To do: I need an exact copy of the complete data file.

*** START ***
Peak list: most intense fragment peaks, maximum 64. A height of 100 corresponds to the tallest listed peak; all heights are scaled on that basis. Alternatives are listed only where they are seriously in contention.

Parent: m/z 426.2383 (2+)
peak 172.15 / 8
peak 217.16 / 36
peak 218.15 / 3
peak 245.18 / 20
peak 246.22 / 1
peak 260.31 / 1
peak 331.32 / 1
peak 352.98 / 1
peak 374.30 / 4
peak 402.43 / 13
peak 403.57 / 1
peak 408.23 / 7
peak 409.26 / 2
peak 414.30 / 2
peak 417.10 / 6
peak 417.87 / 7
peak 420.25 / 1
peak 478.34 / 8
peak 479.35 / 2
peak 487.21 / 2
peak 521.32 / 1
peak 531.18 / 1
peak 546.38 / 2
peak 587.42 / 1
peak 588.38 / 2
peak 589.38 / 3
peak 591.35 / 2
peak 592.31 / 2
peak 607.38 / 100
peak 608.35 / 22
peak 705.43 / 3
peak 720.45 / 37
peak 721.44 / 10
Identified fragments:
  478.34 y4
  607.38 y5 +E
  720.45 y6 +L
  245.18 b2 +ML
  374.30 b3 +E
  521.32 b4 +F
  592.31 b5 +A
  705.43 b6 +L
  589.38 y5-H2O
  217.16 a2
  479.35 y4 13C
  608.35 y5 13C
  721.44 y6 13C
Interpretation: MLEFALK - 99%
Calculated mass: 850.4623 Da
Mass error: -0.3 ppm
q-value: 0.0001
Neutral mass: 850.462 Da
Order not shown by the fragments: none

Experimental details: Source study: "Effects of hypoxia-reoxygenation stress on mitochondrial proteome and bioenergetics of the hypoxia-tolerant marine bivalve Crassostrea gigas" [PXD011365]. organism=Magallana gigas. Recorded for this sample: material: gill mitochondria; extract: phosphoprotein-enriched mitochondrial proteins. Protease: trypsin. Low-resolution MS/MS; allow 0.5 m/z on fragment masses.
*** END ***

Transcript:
Peak list: most intense fragment peaks, maximum 64. A height of 100 corresponds to the tallest listed peak; all heights are scaled on that basis. Alternatives are listed only where they are seriously in contention.

Parent: m/z 426.2383 (2+)
peak 172.15 / 8
peak 217.16 / 36
peak 218.15 / 3
peak 245.18 / 20
peak 246.22 / 1
peak 260.31 / 1
peak 331.32 / 1
peak 352.98 / 1
peak 374.30 / 4
peak 402.43 / 13
peak 403.57 / 1
peak 408.23 / 7
peak 409.26 / 2
peak 414.30 / 2
peak 417.10 / 6
peak 417.87 / 7
peak 420.25 / 1
peak 478.34 / 8
peak 479.35 / 2
peak 487.21 / 2
peak 521.32 / 1
peak 531.18 / 1
peak 546.38 / 2
peak 587.42 / 1
peak 588.38 / 2
peak 589.38 / 3
peak 591.35 / 2
peak 592.31 / 2
peak 607.38 / 100
peak 608.35 / 22
peak 705.43 / 3
peak 720.45 / 37
peak 721.44 / 10
Identified fragments:
  478.34 y4
  607.38 y5 +E
  720.45 y6 +L
  245.18 b2 +ML
  374.30 b3 +E
  521.32 b4 +F
  592.31 b5 +A
  705.43 b6 +L
  589.38 y5-H2O
  217.16 a2
  479.35 y4 13C
  608.35 y5 13C
  721.44 y6 13C
Interpretation: MLEFALK - 99%
Calculated mass: 850.4623 Da
Mass error: -0.3 ppm
q-value: 0.0001
Neutral mass: 850.462 Da
Order not shown by the fragments: none

Experimental details: Source study: "Effects of hypoxia-reoxygenation stress on mitochondrial proteome and bioenergetics of the hypoxia-tolerant marine bivalve Crassostrea gigas" [PXD011365]. organism=Magallana gigas. Recorded for this sample: material: gill mitochondria; extract: phosphoprotein-enriched mitochondrial proteins. Protease: trypsin. Low-resolution MS/MS; allow 0.5 m/z on fragment masses.